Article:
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Her own two children had colic, but it disappeared around the time she tried giving them an over-the-counter herbal liquid promoted as effective against colic.
Because colic does go away on its own, it's hard to determine whether specific treatments might work, she said.
"As a desperate mother, I can understand the sort of desire to try anything," Perry said.
She urged parents not to give up, since it's possible better designed studies on alternative remedies will show more definitive results.
Bhatia, a professor at Georgia Health Sciences University, said the study results don't mean that none of the treatments will work for any baby. Some parents do report success with alternative remedies. Sometimes that might be because parents think it will work and they feel calmer, which can in turn calm the baby -- a placebo effect. But even if there's only a placebo effect, there's no reason not to continue, as long as doctors have been consulted and the treatment is safe, Bhatia said.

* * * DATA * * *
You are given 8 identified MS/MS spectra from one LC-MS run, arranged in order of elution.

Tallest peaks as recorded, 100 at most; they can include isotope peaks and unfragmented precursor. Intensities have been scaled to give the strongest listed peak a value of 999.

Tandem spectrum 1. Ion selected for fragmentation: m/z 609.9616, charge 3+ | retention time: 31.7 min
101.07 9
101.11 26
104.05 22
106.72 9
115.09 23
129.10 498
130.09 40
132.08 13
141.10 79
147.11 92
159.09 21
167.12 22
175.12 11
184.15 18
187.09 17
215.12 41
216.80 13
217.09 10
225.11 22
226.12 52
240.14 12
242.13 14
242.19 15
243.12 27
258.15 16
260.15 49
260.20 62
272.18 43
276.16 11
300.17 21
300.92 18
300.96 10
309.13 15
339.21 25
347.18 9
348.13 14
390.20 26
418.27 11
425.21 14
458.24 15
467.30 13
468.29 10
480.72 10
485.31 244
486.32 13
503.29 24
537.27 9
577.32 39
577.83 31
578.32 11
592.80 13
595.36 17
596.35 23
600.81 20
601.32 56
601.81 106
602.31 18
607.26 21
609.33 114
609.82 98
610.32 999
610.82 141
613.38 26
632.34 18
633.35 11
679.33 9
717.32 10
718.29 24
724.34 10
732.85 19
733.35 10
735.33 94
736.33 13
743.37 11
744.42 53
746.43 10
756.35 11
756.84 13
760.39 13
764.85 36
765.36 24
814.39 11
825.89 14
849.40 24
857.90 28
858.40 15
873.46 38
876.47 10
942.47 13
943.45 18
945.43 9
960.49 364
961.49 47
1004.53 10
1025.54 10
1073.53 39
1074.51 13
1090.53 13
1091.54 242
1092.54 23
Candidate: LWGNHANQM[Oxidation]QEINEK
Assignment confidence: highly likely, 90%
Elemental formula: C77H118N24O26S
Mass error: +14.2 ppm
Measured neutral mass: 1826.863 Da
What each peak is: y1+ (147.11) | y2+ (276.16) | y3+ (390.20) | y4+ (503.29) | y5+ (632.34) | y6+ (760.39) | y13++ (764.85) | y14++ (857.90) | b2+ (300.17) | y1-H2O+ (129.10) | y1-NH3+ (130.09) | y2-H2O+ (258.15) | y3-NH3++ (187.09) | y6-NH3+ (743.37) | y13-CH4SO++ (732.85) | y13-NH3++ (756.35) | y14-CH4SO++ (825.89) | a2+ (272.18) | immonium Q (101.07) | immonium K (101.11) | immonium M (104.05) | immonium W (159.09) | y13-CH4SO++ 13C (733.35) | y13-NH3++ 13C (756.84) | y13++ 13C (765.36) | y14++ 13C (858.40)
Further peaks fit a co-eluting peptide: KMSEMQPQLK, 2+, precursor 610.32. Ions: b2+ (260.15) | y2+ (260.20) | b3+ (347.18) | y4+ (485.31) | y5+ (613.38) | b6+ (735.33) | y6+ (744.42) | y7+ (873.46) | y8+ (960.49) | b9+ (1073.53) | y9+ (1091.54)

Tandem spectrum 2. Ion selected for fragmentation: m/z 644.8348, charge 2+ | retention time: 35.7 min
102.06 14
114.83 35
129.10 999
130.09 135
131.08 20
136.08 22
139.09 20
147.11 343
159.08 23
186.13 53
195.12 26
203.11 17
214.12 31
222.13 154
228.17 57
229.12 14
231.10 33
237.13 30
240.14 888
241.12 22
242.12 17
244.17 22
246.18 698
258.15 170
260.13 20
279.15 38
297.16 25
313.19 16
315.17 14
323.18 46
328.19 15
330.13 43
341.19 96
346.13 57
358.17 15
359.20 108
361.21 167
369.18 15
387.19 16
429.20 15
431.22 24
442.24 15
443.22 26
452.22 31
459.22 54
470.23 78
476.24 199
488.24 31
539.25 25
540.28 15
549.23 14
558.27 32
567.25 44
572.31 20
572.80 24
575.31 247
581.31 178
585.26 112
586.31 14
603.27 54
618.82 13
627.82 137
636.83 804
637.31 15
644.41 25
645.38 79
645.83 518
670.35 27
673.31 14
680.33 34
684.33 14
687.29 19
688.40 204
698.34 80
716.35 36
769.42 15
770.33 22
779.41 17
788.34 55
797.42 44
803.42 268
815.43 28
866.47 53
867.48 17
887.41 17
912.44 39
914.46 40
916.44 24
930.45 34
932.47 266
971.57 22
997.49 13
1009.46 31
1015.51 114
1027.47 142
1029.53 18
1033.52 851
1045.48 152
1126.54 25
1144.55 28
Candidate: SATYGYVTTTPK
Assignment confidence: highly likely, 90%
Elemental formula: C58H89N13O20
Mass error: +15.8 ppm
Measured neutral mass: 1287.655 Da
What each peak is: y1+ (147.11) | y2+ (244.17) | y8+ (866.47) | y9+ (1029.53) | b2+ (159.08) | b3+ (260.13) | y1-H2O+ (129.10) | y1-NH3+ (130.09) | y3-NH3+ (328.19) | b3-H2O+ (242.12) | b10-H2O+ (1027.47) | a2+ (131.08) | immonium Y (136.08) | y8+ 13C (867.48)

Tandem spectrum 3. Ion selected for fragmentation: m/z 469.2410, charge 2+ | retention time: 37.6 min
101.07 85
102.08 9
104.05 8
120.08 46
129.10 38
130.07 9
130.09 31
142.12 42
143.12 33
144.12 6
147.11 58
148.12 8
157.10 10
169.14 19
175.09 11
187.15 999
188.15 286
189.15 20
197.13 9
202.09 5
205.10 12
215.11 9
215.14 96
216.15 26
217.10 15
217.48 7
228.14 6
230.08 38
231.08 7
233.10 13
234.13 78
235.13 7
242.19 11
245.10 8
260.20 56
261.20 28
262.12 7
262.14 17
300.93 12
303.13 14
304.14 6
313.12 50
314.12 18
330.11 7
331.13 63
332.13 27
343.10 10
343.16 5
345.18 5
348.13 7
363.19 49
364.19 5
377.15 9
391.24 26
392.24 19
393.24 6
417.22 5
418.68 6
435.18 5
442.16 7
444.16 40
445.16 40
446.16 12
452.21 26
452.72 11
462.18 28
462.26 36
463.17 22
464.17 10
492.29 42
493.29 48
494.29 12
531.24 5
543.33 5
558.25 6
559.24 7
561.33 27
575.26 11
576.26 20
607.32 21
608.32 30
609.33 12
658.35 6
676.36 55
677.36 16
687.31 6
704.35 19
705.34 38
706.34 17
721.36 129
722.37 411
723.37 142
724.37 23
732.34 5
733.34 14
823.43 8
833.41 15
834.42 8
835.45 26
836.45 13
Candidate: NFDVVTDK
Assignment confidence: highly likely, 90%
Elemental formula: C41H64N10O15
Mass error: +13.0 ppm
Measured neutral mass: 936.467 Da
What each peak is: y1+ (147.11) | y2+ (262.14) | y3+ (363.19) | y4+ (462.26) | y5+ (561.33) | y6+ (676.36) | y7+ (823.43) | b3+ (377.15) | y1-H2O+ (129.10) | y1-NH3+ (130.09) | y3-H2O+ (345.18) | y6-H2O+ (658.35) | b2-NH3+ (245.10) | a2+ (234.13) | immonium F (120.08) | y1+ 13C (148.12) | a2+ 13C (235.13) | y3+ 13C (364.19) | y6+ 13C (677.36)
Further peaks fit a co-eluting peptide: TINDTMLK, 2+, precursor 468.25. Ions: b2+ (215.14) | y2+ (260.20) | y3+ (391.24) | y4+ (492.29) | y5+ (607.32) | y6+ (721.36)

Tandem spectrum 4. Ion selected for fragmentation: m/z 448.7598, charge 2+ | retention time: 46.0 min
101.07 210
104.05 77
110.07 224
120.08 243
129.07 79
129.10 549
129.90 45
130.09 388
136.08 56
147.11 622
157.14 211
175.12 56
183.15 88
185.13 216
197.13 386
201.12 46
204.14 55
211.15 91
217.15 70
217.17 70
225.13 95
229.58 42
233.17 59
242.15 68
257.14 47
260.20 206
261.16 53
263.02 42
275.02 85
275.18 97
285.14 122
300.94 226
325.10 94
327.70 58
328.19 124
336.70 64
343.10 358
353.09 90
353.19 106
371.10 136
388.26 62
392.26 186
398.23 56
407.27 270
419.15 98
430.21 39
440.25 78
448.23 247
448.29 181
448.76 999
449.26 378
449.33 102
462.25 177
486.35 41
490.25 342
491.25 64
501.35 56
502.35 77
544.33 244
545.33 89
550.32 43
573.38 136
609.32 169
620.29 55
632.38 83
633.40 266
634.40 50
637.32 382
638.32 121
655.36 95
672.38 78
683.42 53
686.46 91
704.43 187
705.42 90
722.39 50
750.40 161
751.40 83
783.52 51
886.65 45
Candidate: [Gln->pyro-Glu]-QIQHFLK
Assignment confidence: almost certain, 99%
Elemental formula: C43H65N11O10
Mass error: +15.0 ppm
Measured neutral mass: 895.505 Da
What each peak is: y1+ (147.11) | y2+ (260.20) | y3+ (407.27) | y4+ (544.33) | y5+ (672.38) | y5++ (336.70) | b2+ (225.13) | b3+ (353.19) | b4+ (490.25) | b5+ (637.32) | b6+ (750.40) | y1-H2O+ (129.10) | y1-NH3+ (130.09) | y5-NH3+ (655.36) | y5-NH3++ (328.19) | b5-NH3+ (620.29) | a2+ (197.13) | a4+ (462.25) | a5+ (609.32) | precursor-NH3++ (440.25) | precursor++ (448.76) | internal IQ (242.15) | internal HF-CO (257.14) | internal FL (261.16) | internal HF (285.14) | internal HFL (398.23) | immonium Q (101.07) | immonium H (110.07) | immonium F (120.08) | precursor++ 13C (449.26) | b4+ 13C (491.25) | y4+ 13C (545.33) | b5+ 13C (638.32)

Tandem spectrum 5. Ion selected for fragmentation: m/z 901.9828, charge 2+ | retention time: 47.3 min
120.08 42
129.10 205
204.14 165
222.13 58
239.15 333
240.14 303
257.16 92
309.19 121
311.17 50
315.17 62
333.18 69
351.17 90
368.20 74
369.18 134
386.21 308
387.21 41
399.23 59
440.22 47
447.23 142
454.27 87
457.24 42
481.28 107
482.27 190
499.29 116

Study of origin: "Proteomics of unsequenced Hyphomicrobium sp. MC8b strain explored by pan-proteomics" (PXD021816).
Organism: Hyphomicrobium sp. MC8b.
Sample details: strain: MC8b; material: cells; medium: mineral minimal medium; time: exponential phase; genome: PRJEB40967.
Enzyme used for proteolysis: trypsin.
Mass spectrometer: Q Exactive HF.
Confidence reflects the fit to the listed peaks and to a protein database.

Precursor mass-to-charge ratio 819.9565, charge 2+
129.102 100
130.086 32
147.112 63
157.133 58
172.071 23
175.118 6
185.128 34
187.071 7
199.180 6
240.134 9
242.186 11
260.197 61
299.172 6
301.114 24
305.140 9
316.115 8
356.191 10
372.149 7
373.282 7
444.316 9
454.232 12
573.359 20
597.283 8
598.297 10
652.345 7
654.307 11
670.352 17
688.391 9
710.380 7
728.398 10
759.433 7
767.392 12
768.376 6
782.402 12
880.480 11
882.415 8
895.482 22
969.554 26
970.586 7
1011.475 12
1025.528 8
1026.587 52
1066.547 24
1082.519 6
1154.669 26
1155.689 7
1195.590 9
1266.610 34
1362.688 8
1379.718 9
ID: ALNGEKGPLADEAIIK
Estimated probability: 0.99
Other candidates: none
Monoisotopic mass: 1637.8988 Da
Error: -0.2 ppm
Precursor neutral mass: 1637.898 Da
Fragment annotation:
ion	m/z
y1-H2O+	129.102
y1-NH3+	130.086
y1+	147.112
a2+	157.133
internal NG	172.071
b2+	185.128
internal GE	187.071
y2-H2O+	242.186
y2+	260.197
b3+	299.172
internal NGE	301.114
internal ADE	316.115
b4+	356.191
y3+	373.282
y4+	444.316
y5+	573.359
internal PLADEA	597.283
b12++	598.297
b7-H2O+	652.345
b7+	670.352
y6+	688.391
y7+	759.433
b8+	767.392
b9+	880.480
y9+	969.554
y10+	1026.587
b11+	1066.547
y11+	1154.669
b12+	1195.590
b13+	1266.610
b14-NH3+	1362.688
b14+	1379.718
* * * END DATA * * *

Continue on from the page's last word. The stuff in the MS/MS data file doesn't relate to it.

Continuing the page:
Parents should always check with their pediatricians if they plan to give their children an alternative treatment, said Bhatia, For Leni Calas' baby Roxy, now almost 2, the incessant crying spells tapered down and by 9 months disappeared.
Calas said she's convinced of one thing "that no one wants to hear -- that the only thing that really does cure it is time."
American Academy of Pediatrics:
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